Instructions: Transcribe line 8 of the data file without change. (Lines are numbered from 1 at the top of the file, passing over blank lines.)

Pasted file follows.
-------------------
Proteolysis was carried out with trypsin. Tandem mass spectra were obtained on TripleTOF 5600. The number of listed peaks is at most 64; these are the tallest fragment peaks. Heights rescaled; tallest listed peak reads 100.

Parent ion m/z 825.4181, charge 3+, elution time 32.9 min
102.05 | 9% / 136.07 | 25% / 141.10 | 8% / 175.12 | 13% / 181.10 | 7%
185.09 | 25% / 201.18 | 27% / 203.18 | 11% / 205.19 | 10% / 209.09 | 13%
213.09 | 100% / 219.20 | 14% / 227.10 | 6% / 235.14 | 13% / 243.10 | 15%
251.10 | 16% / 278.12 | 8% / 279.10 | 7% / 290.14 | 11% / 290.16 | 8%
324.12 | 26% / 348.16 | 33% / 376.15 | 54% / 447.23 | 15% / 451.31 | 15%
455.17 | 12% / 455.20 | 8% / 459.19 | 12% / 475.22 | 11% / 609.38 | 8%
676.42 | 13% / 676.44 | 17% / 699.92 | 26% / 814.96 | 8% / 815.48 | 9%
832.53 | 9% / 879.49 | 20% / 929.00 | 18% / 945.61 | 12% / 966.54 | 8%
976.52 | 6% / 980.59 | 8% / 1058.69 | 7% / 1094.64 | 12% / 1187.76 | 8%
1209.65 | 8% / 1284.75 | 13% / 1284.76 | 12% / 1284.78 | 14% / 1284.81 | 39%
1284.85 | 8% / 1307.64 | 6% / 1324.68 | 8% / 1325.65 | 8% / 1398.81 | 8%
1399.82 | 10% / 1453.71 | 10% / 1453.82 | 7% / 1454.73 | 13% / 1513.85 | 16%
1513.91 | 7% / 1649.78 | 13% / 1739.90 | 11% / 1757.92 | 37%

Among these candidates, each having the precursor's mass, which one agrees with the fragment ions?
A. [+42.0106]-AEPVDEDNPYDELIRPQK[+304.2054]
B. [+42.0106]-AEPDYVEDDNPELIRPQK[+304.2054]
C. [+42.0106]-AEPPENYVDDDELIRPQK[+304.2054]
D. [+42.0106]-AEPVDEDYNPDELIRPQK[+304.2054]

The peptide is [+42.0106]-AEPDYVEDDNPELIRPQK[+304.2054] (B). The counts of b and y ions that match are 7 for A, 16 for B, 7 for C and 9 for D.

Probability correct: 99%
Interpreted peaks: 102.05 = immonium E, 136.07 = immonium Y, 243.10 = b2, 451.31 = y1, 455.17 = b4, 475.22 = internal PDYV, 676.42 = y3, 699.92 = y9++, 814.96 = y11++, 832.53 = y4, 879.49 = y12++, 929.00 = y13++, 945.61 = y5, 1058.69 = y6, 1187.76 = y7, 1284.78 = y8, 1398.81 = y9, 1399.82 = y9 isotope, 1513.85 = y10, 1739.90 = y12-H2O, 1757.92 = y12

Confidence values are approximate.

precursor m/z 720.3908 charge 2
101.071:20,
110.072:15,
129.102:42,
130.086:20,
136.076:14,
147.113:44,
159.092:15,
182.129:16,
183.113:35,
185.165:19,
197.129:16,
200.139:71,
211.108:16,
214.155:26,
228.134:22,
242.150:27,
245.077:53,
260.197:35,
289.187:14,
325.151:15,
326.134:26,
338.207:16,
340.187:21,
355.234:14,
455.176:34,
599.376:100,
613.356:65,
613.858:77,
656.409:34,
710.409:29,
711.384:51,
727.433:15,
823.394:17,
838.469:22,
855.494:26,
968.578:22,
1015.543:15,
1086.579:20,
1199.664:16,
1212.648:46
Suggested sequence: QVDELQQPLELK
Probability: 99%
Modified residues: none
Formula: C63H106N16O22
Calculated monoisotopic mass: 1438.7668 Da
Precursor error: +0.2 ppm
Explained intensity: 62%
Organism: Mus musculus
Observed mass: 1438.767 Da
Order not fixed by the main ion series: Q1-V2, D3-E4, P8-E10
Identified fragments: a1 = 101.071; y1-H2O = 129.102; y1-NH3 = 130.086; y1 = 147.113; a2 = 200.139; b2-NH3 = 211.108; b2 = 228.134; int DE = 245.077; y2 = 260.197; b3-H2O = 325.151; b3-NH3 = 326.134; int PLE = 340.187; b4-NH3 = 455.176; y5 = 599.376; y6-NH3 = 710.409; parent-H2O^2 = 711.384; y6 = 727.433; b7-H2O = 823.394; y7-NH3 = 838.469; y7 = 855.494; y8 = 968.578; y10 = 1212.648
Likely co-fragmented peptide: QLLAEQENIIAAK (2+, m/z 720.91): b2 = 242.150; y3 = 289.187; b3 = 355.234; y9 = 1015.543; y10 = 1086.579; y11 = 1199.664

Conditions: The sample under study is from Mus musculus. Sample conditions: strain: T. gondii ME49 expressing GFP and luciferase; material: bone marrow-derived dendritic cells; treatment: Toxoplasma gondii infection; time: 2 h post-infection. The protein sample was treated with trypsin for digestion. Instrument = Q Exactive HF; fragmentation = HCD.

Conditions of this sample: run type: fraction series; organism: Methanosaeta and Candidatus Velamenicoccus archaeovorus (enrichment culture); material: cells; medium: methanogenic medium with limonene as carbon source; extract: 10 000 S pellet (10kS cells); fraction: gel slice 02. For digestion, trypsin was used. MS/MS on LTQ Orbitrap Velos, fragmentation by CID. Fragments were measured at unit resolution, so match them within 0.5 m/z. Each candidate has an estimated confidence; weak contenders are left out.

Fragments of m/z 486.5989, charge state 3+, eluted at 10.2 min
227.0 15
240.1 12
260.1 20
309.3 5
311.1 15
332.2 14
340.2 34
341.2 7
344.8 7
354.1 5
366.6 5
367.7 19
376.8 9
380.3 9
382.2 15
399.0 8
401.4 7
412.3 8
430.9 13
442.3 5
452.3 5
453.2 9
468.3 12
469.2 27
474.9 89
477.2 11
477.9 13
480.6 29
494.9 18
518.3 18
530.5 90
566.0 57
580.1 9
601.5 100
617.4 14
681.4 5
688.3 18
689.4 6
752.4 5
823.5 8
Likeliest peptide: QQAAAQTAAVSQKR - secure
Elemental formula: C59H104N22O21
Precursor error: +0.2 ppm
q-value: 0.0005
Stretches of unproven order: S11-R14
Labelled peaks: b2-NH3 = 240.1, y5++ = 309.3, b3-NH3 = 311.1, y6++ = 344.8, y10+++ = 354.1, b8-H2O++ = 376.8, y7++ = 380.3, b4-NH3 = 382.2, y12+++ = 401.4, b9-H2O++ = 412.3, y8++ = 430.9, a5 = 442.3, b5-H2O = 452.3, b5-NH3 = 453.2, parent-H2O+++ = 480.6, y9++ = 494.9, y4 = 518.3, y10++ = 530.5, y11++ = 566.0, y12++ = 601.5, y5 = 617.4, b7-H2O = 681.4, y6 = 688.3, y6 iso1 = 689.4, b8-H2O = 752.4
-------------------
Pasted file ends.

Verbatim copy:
455.17 | 12% / 455.20 | 8% / 459.19 | 12% / 475.22 | 11% / 609.38 | 8%